From Inflation to the Hot Big Bang

Coordinators: Peter Adshead, Yanou Cui, Raphael Flauger, and Scott Watson

Scientific Advisors: Robert Brandenberger, Andrei Linde, and Raman Sundrum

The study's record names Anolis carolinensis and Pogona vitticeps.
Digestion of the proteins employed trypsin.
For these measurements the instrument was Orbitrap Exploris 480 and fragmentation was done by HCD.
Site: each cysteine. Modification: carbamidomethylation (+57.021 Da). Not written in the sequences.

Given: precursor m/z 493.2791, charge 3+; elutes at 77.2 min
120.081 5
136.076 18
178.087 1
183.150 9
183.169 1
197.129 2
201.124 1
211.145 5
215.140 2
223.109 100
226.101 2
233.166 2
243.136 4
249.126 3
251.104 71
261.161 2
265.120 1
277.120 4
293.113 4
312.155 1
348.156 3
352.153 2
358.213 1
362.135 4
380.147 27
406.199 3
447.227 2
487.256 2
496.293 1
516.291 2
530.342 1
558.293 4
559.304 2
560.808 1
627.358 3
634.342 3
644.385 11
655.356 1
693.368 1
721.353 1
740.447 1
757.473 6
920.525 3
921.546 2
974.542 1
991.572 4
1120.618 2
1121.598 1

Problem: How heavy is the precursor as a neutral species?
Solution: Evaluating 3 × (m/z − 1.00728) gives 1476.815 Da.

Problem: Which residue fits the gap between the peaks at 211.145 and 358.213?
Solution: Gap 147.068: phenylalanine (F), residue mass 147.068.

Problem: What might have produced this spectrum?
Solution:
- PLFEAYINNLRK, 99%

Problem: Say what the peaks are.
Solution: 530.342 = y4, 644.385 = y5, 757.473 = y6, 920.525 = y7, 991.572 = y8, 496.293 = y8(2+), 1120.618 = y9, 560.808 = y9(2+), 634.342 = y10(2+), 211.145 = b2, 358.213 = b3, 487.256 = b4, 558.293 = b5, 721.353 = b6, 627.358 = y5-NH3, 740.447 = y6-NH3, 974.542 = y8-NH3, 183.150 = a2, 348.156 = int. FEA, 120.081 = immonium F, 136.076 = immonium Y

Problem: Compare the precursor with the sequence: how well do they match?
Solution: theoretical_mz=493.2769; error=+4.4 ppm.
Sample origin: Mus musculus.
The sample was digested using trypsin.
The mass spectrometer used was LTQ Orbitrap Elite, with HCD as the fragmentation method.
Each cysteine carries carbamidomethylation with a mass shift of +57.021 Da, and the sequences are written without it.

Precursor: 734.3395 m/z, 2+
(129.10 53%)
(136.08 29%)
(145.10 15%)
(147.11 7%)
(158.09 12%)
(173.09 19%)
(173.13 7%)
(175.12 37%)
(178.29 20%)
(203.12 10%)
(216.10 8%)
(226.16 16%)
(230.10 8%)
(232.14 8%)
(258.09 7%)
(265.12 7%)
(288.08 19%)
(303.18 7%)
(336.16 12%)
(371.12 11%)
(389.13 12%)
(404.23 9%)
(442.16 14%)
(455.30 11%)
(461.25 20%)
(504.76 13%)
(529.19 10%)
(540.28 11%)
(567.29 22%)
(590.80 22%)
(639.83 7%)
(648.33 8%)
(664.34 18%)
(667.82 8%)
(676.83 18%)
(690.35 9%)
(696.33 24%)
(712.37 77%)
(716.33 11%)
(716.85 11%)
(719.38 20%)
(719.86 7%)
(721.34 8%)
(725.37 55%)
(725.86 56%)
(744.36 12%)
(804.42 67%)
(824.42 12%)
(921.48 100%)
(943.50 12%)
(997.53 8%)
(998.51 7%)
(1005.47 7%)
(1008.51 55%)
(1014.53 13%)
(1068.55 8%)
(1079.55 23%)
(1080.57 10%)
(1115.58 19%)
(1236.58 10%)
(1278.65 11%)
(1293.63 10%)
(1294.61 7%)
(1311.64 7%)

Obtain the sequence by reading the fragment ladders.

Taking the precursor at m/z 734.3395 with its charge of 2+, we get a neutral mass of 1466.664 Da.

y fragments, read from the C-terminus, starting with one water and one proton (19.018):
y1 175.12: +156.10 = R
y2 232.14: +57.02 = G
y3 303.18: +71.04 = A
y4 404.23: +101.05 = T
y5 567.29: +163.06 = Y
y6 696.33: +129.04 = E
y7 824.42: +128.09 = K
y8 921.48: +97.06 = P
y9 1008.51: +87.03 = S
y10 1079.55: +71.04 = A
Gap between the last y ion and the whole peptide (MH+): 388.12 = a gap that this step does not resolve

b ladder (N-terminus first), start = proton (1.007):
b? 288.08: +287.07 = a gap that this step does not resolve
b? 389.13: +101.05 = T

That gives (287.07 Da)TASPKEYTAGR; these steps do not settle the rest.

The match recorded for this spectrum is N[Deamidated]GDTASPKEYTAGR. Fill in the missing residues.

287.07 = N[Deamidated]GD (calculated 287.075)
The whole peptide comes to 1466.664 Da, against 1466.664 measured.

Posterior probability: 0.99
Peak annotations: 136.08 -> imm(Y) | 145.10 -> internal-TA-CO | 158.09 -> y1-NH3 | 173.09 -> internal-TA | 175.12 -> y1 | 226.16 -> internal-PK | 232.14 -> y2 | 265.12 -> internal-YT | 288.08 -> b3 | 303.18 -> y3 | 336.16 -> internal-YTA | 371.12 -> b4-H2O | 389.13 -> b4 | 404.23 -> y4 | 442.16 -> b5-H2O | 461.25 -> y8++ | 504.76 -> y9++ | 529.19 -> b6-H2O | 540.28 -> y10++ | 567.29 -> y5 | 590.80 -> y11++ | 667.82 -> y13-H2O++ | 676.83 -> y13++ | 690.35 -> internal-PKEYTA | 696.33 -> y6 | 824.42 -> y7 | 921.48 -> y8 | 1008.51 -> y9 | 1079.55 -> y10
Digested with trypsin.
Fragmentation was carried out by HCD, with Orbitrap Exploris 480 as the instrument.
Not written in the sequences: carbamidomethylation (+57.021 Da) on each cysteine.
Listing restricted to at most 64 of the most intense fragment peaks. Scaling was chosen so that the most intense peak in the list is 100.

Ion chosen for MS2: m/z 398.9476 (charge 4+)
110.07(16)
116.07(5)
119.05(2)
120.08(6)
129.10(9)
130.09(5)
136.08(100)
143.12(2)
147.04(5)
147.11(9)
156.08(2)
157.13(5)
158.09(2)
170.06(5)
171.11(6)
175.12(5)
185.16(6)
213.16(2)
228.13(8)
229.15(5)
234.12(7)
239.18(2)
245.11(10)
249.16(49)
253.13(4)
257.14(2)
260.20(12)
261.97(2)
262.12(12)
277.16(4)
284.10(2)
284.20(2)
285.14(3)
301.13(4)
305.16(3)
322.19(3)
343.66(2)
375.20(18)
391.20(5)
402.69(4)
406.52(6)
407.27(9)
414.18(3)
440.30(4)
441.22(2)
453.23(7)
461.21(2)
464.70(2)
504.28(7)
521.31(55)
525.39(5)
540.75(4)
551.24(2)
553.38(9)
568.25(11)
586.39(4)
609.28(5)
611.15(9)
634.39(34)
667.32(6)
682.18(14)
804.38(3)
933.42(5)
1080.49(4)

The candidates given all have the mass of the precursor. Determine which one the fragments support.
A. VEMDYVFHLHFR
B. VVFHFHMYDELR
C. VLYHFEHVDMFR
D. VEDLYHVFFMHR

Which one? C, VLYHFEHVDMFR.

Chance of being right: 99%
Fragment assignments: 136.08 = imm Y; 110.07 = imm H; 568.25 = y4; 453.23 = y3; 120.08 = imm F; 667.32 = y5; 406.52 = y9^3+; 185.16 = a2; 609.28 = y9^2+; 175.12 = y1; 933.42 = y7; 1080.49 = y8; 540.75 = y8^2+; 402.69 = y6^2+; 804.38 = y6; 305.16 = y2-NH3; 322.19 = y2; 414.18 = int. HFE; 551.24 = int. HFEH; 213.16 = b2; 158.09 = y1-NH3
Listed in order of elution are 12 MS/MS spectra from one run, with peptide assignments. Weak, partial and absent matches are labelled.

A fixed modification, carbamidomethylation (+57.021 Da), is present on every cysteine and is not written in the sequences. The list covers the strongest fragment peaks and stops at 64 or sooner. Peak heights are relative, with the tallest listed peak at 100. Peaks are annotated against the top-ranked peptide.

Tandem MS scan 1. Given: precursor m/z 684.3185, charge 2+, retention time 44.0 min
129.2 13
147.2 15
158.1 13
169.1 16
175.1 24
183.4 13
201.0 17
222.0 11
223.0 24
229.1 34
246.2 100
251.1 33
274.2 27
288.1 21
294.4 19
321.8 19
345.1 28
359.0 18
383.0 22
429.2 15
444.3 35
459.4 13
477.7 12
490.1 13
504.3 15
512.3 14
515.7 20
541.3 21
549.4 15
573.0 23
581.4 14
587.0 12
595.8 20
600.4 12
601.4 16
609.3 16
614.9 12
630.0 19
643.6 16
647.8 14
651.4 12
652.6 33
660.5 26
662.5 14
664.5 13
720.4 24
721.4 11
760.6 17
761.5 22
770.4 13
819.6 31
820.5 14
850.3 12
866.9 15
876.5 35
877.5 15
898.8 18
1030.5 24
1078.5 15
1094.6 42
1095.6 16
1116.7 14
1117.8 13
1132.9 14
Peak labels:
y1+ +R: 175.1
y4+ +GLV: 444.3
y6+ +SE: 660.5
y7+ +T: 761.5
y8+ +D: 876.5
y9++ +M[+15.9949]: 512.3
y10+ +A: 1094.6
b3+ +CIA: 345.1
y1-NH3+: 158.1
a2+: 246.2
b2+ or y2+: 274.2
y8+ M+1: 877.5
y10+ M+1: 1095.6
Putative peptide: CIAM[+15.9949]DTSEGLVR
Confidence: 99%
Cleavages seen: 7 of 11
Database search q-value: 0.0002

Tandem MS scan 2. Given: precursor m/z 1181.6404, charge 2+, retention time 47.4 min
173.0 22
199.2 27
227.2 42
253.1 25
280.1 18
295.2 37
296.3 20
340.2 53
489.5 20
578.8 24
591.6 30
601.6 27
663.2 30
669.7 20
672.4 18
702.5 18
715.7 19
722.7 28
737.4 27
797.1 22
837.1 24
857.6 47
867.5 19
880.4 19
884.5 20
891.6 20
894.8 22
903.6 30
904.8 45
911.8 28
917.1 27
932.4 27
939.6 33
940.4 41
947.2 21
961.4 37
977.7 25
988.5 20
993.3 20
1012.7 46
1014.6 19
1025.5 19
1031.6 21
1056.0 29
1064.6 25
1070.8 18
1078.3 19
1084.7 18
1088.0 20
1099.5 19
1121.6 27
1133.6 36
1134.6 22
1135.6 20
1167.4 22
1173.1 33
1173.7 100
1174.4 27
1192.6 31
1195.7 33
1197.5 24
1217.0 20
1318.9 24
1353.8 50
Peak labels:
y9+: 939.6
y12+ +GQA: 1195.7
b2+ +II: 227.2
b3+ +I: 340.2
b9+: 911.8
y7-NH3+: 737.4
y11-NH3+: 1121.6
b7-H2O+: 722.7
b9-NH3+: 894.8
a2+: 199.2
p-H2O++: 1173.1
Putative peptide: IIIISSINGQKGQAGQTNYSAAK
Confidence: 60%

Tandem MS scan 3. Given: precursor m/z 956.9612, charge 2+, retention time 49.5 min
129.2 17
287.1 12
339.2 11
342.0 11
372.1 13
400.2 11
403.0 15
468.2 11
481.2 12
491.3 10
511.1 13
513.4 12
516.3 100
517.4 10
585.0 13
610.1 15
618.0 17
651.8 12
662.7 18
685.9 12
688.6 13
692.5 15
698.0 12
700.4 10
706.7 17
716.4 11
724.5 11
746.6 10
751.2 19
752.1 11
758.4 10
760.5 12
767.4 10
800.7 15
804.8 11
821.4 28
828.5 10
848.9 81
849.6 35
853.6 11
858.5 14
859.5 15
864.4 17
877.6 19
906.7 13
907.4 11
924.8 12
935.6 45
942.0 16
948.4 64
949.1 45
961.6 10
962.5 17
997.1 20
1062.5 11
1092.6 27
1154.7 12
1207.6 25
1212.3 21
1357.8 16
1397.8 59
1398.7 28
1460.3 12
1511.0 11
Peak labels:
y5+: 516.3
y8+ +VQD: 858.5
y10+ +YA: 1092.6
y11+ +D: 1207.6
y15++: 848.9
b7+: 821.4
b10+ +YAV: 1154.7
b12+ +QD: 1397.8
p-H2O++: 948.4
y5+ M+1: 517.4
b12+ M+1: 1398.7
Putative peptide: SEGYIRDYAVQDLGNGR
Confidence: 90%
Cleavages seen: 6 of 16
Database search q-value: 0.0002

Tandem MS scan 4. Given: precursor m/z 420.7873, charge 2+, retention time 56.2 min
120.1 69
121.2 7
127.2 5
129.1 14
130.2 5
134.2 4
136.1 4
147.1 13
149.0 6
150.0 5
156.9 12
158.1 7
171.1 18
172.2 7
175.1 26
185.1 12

Cosmological observations have ushered in a new era of precision cosmology that has allowed us to measure the geometry, composition, and age of the universe with great accuracy. An earlier epoch of accelerated expansion, inflation not only explains the large-scale homogeneity and isotropy of the Universe, but also provides a causal mechanism that results in the seeds for the subsequent growth of structure. However, what happens after inflation remains poorly understood. The end of inflation must provide a hot Big Bang, also known as reheating, which eventually must lead to a thermal bath of Standard Model particles, dark matter, and any additional Beyond the Standard Model (BSM) sectors, at least by the time of nucleosynthesis. Little is known about the history of the universe prior to nucleosynthesis, yet it is precisely during this period that a rich amount of phenomenology is anticipated from the physics of electroweak symmetry breaking and BSM physics -- currently being probed by experiments. This program will include extensive discussions of BSM models that can address these questions, as well as their experimental and observational signatures. Important topics will include dark matter and dark sectors, reheating and thermalization of the universe, and alternative cosmic histories after inflation.